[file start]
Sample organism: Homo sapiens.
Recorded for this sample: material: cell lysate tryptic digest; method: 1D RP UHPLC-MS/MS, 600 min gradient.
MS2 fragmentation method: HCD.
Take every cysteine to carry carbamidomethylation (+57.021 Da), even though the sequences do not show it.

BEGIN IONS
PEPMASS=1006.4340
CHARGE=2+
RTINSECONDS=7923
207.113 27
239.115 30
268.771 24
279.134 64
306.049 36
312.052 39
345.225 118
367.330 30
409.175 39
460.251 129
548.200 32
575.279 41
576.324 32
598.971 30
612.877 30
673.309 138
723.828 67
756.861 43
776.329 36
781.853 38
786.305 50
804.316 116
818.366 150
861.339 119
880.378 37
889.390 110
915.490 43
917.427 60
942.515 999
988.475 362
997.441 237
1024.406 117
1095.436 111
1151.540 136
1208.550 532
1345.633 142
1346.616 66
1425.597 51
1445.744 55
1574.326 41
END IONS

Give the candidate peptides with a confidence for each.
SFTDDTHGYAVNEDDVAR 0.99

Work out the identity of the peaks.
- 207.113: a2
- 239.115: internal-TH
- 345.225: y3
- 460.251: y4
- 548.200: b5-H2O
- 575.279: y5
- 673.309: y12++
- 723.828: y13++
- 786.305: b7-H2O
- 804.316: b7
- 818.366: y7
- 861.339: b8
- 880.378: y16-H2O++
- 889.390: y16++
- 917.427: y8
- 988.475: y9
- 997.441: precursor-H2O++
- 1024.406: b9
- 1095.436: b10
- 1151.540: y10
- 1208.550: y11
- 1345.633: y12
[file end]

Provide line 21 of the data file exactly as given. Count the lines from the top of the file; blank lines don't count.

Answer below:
576.324 32